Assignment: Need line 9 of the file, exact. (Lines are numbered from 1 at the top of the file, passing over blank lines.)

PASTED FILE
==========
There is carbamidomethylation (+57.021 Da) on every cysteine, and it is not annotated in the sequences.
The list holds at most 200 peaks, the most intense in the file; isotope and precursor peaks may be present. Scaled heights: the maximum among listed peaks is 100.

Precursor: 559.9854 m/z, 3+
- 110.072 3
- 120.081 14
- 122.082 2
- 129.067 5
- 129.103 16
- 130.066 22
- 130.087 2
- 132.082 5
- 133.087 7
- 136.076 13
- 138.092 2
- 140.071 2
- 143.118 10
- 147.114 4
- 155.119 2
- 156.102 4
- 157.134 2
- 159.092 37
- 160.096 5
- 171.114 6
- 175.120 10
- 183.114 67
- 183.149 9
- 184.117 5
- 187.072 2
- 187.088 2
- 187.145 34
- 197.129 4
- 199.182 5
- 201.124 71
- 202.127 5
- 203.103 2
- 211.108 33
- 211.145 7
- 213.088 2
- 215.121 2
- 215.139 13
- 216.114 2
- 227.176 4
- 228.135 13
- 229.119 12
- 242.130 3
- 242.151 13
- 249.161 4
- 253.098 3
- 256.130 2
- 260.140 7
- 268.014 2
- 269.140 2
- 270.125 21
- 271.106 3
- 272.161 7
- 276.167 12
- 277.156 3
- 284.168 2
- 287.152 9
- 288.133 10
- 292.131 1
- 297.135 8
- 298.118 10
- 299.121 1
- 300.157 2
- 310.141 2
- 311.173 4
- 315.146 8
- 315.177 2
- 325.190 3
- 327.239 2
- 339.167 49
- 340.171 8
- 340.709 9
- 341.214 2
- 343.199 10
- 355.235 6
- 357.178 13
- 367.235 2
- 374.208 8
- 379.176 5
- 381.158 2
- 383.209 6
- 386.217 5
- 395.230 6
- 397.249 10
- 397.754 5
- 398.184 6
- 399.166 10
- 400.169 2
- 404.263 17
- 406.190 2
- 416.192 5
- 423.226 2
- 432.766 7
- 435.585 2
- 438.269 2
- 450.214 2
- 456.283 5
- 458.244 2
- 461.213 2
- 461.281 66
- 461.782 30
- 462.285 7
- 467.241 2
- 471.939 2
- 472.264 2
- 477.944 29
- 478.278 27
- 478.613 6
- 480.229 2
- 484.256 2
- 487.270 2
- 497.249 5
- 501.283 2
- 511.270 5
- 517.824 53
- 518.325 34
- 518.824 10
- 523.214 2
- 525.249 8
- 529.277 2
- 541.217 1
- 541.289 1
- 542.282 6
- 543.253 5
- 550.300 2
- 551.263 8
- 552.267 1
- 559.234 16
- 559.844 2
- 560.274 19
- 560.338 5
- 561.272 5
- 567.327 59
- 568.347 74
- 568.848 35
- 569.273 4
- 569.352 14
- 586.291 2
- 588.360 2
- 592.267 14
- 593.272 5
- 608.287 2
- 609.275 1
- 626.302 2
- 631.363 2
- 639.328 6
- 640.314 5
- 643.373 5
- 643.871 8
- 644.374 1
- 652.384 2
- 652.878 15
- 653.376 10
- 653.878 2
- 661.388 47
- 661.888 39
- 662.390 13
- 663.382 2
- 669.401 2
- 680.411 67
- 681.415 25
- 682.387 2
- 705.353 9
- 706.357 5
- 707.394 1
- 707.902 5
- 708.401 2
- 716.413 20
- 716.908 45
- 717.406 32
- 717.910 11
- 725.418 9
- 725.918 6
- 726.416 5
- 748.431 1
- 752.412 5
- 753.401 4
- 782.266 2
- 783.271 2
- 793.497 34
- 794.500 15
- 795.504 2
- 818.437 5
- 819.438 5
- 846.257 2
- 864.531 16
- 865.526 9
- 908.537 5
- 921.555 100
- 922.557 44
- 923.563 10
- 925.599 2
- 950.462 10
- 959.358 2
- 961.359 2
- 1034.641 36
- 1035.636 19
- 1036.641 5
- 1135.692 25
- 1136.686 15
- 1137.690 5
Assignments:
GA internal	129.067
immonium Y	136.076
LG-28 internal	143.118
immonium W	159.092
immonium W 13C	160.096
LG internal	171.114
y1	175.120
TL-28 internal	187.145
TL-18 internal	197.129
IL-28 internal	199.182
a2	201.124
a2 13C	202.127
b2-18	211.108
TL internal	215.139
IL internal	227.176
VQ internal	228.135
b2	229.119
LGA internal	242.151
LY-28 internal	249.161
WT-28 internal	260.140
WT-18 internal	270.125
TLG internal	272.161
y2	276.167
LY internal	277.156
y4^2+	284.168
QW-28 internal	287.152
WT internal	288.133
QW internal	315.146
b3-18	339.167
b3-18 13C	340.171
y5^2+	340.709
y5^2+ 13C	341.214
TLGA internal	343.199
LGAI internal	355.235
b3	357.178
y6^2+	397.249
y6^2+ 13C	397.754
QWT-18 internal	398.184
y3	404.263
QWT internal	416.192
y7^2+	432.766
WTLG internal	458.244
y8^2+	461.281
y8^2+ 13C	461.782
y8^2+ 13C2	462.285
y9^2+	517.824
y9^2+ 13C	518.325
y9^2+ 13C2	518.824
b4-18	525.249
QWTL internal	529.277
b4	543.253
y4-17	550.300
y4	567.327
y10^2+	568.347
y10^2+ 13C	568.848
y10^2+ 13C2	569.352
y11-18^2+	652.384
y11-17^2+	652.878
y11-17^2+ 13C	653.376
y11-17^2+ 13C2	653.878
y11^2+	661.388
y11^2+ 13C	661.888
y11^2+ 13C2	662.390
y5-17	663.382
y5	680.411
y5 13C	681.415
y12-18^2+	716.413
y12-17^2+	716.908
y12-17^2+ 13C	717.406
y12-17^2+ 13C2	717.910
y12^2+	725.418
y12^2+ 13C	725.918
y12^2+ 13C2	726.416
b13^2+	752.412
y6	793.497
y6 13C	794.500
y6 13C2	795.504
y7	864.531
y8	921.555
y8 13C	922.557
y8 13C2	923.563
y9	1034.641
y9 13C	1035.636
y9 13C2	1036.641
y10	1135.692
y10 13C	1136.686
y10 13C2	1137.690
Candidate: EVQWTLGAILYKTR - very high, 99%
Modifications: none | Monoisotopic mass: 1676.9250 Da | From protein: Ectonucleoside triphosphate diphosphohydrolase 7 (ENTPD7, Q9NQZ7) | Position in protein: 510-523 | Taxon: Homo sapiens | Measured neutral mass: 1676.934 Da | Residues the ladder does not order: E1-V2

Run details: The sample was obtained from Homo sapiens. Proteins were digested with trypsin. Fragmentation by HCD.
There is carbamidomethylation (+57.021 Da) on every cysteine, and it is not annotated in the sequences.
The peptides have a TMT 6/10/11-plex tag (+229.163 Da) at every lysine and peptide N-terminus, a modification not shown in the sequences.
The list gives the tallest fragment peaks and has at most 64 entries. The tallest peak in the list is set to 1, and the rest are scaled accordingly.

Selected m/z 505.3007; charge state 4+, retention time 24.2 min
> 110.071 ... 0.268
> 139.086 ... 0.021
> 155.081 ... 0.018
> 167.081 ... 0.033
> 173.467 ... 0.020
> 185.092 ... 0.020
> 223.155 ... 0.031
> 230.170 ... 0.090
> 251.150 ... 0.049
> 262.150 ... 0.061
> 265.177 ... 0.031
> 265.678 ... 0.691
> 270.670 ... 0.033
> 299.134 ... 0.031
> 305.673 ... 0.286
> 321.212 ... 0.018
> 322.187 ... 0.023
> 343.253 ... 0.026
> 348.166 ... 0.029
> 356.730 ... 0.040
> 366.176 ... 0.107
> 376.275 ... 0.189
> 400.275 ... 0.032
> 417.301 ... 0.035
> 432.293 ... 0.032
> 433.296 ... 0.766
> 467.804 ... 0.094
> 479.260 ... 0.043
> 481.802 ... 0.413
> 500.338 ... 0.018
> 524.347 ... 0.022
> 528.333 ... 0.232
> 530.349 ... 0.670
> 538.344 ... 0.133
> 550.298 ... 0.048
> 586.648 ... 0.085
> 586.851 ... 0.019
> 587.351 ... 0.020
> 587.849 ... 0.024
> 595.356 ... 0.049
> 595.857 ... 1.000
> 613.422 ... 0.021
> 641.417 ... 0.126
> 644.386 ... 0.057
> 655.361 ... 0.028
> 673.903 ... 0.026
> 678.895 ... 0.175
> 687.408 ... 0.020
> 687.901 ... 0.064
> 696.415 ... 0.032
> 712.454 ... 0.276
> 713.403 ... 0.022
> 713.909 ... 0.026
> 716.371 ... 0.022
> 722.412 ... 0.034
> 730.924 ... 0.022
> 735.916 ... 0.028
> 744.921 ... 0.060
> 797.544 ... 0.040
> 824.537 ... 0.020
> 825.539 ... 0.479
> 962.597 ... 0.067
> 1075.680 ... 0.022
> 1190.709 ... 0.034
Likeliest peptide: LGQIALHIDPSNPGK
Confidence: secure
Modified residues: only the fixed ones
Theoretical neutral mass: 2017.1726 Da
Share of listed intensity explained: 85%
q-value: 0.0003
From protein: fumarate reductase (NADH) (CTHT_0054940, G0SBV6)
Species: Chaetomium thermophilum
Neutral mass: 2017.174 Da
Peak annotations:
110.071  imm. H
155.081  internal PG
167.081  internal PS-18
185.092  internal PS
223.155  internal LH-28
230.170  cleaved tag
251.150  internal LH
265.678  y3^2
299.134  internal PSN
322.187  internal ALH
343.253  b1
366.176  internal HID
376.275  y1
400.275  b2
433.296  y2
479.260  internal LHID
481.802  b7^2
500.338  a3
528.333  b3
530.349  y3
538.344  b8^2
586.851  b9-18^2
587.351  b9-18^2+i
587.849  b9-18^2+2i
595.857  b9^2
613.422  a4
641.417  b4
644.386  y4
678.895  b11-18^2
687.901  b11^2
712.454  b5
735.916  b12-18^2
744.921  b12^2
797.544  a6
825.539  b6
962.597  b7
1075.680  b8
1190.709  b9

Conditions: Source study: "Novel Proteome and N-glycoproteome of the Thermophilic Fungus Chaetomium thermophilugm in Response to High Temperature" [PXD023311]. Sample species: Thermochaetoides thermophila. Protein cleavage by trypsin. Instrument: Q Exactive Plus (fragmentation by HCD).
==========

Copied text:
- 130.066 22